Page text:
I propose to take Questions Nos. 49 and 50 together.
While I have not had recent discussions with the Ukrainian or the Russian Ambassador, my officials in the Department of Foreign Affairs and Trade have been in regular communication with them. As regards the action being taken by the EU, I believe that throughout this crisis the Union’s messages have been strong and they have been consistent and clear. All Member States have been, and are, united in their views that what has happened in Ukraine is completely unacceptable and that it will have consequences for our relations with Russia. From the outset, the EU has played an active role in trying to facilitate a resolution to the crisis in Ukraine. In addition to its scheduled meetings, the Foreign Affairs Council has met twice in extraordinary session to discuss the situation in Ukraine and the Heads of State and Government also have discussed Ukraine in extraordinary session as well as during the regular meetings of the European Council.
The Heads of State and Government on 6 March set out a three-phase roadmap in relation to targeted measures against the Russian Federation in the absence of steps to de-escalate the situation. They also endorsed the decision of Foreign Ministers to suspend talks with Russia on visa matters and on a New Agreement, both stated priorities of the Russian Government. Following the holding of the referendum in Crimea, the Foreign Affairs Council implemented the second phase of measures involving the imposition of travel restrictions and an asset freeze against 21 Russian and Ukrainian officials involved in undermining Ukraine’s sovereignty and territorial integrity.
On Monday of this week, I participated in the Foreign Affairs Council in Luxembourg, where there was a detailed discussion of the crisis in Ukraine. Ministers decided to expand the list of those to whom visa bans and asset freezes will apply. Preparatory work continues on so-called Phase Three measures so that further steps can be taken should they be required. Ministers also agreed to send an expert mission to Ukraine to prepare possible EU assistance in support of police and rule-of-law.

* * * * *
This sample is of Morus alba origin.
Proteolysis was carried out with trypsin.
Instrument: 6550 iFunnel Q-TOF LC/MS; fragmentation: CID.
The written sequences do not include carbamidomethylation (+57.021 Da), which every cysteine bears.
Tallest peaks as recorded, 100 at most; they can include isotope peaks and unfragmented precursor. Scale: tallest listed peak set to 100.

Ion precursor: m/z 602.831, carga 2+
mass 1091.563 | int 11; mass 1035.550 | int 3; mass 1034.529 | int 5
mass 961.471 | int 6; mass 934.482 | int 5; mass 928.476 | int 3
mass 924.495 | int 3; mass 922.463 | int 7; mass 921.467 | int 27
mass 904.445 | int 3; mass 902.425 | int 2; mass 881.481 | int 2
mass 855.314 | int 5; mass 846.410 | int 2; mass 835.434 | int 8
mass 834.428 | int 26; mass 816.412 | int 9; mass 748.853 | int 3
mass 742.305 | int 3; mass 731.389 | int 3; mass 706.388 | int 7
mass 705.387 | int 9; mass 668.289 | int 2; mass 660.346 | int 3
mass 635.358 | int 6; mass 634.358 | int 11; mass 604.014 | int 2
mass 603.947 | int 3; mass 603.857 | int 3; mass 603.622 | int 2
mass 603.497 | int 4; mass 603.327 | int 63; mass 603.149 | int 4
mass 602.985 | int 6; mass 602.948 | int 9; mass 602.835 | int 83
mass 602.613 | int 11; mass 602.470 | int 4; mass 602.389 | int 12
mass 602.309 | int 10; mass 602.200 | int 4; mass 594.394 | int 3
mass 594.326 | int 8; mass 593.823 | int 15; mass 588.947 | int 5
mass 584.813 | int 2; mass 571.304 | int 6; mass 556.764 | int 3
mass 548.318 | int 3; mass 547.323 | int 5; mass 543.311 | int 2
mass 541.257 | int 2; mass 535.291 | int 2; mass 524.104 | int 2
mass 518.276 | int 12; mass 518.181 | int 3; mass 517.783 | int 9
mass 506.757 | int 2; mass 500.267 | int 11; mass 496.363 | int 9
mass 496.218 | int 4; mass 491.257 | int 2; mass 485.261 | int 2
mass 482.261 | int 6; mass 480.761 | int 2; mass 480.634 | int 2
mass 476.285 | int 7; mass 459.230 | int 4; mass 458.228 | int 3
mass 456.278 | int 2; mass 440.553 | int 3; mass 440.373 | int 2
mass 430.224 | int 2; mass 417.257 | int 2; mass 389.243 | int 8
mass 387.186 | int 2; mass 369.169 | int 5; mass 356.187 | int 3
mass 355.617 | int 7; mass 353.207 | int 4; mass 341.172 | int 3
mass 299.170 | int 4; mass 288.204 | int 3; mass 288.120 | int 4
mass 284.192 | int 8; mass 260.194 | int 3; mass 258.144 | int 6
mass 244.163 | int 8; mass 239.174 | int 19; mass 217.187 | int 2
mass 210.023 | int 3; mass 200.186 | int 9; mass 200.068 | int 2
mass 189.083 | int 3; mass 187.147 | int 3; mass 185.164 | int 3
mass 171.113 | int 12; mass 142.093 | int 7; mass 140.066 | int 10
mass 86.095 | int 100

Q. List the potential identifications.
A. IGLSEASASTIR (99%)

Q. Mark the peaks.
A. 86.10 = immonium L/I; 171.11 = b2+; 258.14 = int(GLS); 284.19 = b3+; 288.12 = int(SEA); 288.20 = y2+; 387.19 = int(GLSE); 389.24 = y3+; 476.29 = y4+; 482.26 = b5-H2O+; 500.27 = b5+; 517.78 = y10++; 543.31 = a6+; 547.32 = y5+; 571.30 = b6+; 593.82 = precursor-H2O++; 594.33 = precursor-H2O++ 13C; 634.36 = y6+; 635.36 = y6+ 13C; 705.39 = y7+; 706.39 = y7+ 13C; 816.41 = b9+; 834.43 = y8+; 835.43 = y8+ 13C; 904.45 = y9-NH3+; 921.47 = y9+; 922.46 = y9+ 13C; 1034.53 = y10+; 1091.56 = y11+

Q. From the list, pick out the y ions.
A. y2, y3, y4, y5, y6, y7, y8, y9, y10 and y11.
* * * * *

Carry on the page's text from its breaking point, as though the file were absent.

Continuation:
The Foreign Affairs Council also adopted a Decision on macro-financial assistance for Ukraine, which brings the total amount of funding being made available by the EU to €1.6 billion. The support is part of a broader package of international support put together by the IMF and conditioned on Ukraine's implementation of wide-ranging reforms
The EU will also continue its engagement in international facilitation initiatives involving the UN, the OSCE and others. Ireland is participating fully in these efforts: we sent one officer to the initial interim and another to the subsequent Polish-led second interim OSCE missions. One Irish person has been seconded to the OSCE Special Monitoring Mission agreed upon on 21 March and others are available should the mission be expanded as planned.
The Foreign Affairs Council on Monday expressed strong support for the holding of free and fair presidential elections on 25 May. Ireland is sending a team of observers to Ukraine to help achieve that objective, one which will allow the Ukrainian people to determine their own future and help build trust across the country. It is in the interest of the entire region that a sovereign, prosperous, stable, democratic and inclusive Ukraine emerges from the current crisis.